As is plain from the above examples, Moses & Singer's billing records do not comply with the Second Circuit's mandatory requirement that a fee applicant submit detailed contemporaneous records to document its claimed fees. See New York State Assoc. for Retarded Children, 711 F.2d at 1147-48. Where, as here, "adequate contemporaneous records have not been kept [by the fee applicant], the court should not award the full amount requested." Ragin, 870 F. Supp. at 520 (citation omitted). Moreover, in light of the clear standard that lawyers must keep contemporaneous records of their time in order to successfully obtain reimbursement under a contractual fee-shifting provision, this Court finds that the affidavits submitted by Moses & Singer purporting to substantiate their bills to be irrelevant.

 Nevertheless, this Court must now determine how much of BTC's claimed Summary II fees BTC should be awarded. As noted above, numerous courts within this Circuit, including the Second Circuit itself, have found it appropriate in these circumstances simply to reduce the fee application by 30%. See Ragin, 870 F. Supp. at 521 (listing cases). An inspection of Moses & Singer's billing records in this case, however, reveals that even a 30% reduction in the claimed time may be too generous in light of the vagueness of their records. Therefore, instead of making an across-the-board 30% reduction of Moses & Singer's time in the Summary II expense calculation, this Court will review each of that firm's time entries in Summary II to determine whether it is traceable to BTC's collection efforts, and thus compensable. In so doing, this Court will examine vague entries in light of the context in which they appear. See Lenihan, 640 F. Supp. at 826. Before doing so, this Court again notes that BTC divided Summary II into Schedule A, which purportedly reflects legal fees expended directly on its collection efforts, and Schedule B, which includes fees 40% of which are attributable to collection expenses. In making its own determination, this Court finds the distinctions made in these schedules self-serving, meritless, and not at all helpful to determining the appropriate level of fees to be awarded. Accordingly, this Court will award fees only where Moses & Singer's billing records clearly state that time was spent in pursuit on Bonnie & Co.'s factor account debit balance without regard to BTC's proffered schedules.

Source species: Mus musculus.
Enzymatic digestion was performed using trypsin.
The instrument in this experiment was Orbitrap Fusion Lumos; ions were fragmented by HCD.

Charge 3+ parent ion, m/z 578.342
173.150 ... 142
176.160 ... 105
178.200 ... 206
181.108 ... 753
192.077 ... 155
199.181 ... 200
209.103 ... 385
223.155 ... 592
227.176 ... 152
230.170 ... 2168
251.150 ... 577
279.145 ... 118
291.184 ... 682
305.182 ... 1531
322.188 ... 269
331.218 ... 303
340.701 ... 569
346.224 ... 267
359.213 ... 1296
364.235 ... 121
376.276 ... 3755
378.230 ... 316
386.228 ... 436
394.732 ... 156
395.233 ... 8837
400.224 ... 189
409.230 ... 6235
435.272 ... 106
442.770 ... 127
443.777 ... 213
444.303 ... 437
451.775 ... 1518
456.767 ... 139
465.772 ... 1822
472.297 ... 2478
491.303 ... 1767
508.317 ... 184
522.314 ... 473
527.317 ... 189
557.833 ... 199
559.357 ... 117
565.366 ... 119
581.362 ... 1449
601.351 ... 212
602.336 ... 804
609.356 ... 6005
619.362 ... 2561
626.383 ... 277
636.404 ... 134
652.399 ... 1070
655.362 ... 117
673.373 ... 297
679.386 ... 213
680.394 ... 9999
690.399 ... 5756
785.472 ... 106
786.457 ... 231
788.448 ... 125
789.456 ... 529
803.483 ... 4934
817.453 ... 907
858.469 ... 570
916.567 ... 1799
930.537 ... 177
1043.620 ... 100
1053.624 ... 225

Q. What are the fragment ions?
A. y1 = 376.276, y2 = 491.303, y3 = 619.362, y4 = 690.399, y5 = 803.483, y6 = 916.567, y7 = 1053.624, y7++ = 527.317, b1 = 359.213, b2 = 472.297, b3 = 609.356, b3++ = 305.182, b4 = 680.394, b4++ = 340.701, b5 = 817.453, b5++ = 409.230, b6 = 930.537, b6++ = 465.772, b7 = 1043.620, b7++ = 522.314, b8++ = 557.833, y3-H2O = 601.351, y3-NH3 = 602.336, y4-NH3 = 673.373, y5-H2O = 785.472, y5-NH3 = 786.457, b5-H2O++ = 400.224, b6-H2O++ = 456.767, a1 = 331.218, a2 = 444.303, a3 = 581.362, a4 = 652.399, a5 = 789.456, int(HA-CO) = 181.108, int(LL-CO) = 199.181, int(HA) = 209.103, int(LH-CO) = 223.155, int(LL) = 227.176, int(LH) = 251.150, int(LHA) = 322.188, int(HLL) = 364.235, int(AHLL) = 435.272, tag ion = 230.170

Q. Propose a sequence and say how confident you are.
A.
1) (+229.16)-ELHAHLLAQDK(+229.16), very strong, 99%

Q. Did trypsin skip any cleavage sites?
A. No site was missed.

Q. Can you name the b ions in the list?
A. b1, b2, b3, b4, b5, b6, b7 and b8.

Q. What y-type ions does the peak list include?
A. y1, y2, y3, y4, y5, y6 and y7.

Although Moses & Singer's billing records begin in May 1993, this Court's inspection of those records reveals that no bills attributable to BTC's collection efforts until December 1993. At that time, Moses & Singer's records indicate that Bernstein spent time reviewing documents pertaining to BTC's "chargebacks" against Bonnie & Co.'s factor account. (BTC's Calculation of Expenses at App. A.) The chargebacks plainly affected the level of Bonnie & Co.'s indebtedness to BTC and, as a result, the time spent on this issue is compensable as an expense of collection of the Bonnie & Co. debt. The billing records reflect that Bernstein spent 7.3 hours over fours days on this issue, see id., and BTC may be compensated for that time. Likewise, in January 1994, Bernstein spent 1.8 hours on the chargeback issue, see id., which also is compensable.

 In March 1994, Bernstein spent 4.6 hours "reviewing bank docs., Factoring statements; o› JDS." Id. This Court cannot decode what is meant by "o› JDS," so it will award fees for two-thirds of this time (3.06 hours) for Bernstein's review of the bank documents and factoring statements, both of which relate to the level of Bonnie & Co.'s debt and are therefore traceable to BTC's efforts to collect that debt.